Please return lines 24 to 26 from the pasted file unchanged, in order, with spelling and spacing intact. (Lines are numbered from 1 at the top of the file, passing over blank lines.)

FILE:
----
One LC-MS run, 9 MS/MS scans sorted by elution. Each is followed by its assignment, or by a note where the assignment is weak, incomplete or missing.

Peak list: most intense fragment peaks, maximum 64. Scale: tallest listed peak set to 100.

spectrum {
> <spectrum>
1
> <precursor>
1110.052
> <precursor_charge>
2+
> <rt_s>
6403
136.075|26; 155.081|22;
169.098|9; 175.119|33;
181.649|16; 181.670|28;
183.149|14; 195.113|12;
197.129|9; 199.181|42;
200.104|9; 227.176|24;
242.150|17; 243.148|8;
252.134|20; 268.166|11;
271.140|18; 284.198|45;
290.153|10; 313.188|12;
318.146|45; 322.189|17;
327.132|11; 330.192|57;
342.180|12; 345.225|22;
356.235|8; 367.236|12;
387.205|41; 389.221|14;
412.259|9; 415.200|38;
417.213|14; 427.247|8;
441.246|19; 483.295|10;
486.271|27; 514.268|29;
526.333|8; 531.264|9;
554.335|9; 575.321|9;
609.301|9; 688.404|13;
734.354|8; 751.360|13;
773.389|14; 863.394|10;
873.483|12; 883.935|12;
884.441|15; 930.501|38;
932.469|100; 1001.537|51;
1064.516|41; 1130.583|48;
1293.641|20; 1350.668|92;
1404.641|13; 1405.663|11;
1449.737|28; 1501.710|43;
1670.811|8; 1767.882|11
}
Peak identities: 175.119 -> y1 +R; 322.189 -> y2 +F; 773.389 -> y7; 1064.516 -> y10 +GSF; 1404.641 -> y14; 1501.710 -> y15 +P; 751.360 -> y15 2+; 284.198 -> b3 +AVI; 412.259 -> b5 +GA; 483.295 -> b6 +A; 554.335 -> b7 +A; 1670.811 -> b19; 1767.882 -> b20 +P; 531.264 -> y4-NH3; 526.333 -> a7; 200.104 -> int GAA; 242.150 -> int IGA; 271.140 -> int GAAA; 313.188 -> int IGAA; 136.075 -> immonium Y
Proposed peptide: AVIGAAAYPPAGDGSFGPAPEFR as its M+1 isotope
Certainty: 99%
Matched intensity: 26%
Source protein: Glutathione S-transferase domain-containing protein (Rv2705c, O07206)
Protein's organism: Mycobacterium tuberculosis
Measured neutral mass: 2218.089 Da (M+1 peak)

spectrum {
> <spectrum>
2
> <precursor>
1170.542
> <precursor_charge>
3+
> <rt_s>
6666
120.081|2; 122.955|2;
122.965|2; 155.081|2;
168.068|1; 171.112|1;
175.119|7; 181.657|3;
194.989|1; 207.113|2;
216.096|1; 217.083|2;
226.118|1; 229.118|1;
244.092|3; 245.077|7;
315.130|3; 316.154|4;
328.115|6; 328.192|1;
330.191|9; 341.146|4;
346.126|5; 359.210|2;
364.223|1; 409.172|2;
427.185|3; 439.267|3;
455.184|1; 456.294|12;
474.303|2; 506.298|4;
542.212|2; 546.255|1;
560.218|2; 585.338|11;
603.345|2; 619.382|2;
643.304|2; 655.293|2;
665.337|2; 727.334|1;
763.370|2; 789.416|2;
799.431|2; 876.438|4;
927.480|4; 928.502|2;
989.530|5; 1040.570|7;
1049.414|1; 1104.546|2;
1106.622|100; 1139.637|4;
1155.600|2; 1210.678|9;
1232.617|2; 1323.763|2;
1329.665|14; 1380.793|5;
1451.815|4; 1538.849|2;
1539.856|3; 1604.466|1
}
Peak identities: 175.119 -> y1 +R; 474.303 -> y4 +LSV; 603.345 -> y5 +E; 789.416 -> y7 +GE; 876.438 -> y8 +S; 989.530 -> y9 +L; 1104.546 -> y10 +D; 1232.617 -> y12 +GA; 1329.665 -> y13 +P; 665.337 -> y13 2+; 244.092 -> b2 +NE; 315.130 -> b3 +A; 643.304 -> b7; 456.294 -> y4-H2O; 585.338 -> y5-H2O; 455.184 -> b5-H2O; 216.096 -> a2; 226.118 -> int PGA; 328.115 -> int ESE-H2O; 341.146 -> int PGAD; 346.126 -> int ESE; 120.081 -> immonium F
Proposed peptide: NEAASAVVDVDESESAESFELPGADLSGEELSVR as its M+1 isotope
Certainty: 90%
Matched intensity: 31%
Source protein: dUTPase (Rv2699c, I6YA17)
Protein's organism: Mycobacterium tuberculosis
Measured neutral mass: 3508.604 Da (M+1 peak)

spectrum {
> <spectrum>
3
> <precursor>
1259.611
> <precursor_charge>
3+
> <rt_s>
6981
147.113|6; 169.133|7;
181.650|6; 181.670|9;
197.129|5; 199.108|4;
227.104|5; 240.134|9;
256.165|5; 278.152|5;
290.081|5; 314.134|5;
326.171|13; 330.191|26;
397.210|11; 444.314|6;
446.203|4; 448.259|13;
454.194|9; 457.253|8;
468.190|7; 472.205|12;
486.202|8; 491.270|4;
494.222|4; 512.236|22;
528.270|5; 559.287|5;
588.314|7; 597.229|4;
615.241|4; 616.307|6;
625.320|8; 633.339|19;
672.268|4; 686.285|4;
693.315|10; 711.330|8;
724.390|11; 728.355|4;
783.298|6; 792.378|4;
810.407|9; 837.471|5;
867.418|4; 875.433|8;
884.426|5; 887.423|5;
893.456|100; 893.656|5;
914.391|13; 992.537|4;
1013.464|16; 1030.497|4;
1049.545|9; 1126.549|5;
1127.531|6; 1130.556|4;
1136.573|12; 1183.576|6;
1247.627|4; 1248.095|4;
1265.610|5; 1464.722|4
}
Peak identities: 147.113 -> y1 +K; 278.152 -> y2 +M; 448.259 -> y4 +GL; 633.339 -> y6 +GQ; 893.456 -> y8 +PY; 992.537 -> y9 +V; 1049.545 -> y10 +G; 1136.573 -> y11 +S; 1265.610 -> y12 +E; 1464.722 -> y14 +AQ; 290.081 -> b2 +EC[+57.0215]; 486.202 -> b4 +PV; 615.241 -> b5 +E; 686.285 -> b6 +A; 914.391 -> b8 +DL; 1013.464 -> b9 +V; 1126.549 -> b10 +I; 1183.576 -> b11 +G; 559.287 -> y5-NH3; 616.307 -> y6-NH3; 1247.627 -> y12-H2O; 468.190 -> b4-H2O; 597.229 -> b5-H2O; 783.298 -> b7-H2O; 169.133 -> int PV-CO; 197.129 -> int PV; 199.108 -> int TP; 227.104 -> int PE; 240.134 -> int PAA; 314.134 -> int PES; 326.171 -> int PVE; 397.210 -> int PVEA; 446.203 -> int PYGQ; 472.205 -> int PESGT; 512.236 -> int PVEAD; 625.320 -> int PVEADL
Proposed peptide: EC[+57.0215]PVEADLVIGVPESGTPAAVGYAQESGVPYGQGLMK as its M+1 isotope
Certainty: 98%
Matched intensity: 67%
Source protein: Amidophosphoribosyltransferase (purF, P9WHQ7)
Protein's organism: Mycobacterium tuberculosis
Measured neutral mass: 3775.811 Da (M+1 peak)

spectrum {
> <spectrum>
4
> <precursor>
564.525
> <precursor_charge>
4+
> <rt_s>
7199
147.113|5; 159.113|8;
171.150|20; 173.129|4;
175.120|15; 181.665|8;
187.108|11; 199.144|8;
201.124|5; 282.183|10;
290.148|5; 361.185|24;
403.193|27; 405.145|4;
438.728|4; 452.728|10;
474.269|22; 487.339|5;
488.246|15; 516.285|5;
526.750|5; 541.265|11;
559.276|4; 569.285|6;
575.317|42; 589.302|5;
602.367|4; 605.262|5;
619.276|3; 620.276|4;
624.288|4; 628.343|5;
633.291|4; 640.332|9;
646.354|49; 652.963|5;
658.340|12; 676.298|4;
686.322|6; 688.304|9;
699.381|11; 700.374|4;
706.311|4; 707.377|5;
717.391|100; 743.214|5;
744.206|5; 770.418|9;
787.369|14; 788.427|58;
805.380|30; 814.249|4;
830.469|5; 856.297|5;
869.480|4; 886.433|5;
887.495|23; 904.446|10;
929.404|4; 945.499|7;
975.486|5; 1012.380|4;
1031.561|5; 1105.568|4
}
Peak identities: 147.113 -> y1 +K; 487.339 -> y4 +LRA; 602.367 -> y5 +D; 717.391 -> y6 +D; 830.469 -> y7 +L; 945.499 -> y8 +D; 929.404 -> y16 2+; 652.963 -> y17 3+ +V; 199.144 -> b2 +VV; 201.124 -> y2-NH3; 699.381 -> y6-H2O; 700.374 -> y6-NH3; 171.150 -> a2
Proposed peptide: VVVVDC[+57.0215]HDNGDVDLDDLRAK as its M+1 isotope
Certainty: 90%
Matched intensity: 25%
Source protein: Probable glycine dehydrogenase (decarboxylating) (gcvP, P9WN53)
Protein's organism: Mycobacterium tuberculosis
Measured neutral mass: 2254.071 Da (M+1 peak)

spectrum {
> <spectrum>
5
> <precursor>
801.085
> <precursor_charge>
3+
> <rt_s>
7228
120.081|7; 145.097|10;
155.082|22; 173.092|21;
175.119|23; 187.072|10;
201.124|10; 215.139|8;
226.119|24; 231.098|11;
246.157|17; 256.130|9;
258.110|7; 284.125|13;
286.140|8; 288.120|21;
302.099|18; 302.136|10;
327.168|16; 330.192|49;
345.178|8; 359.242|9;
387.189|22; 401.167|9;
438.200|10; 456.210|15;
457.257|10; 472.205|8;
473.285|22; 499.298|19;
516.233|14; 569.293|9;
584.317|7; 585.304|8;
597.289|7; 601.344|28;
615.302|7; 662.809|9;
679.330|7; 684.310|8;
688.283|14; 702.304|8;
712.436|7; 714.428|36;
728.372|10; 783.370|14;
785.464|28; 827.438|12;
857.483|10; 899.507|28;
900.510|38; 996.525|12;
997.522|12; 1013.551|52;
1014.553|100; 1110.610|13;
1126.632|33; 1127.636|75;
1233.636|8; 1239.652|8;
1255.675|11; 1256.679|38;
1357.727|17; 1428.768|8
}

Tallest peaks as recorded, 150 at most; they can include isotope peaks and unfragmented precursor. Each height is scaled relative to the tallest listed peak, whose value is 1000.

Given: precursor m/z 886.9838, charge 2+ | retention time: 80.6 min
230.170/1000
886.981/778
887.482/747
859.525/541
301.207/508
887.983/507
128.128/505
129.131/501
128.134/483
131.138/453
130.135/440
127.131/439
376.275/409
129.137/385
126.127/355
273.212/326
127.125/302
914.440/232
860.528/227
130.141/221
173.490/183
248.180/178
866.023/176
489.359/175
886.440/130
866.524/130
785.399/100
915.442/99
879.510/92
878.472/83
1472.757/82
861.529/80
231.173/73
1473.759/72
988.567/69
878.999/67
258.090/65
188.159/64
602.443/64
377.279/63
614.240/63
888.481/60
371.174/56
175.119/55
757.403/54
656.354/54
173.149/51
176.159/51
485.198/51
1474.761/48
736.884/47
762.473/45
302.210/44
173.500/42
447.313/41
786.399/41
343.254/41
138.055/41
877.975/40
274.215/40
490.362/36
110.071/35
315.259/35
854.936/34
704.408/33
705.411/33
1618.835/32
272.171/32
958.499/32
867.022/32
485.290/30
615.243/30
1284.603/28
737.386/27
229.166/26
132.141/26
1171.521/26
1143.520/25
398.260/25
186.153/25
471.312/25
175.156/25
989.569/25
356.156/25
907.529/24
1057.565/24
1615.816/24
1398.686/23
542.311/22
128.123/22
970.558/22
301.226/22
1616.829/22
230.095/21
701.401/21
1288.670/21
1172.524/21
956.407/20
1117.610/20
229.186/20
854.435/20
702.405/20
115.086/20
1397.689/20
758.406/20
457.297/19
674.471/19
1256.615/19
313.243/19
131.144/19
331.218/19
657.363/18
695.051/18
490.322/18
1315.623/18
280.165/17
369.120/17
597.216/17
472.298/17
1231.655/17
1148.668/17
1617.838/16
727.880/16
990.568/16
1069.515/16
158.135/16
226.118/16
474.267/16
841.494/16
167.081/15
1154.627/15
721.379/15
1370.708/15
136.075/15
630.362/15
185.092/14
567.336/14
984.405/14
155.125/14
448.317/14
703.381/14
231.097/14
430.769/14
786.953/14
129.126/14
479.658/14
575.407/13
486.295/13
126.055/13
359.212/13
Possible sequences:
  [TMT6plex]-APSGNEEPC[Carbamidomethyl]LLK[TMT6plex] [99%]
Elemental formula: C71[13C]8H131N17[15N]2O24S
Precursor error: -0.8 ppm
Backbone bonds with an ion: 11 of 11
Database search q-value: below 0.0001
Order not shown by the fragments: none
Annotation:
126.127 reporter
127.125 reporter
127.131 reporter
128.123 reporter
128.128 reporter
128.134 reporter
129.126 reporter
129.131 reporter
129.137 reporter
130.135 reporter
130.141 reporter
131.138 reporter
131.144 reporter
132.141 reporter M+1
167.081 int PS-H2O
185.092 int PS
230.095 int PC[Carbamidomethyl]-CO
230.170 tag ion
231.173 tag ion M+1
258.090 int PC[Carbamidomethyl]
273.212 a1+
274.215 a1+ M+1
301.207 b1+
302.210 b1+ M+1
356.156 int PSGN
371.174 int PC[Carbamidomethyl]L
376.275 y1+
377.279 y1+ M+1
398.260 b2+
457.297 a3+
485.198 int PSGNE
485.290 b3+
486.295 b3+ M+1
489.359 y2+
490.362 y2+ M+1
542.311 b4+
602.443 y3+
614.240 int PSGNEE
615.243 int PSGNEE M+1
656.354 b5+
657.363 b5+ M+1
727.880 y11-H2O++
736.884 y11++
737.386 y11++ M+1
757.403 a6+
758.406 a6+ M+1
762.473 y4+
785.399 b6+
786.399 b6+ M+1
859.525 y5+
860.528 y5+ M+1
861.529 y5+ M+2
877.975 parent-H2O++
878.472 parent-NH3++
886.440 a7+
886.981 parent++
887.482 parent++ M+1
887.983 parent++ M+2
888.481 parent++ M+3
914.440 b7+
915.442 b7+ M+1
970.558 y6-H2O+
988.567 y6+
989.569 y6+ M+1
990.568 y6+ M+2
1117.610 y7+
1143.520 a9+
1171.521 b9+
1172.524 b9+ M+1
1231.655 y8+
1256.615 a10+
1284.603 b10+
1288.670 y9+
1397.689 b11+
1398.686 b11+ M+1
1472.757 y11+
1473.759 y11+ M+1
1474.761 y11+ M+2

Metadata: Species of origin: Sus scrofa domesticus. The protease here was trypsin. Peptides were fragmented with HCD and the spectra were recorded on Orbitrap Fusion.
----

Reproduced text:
342.180|12; 345.225|22;
356.235|8; 367.236|12;
387.205|41; 389.221|14;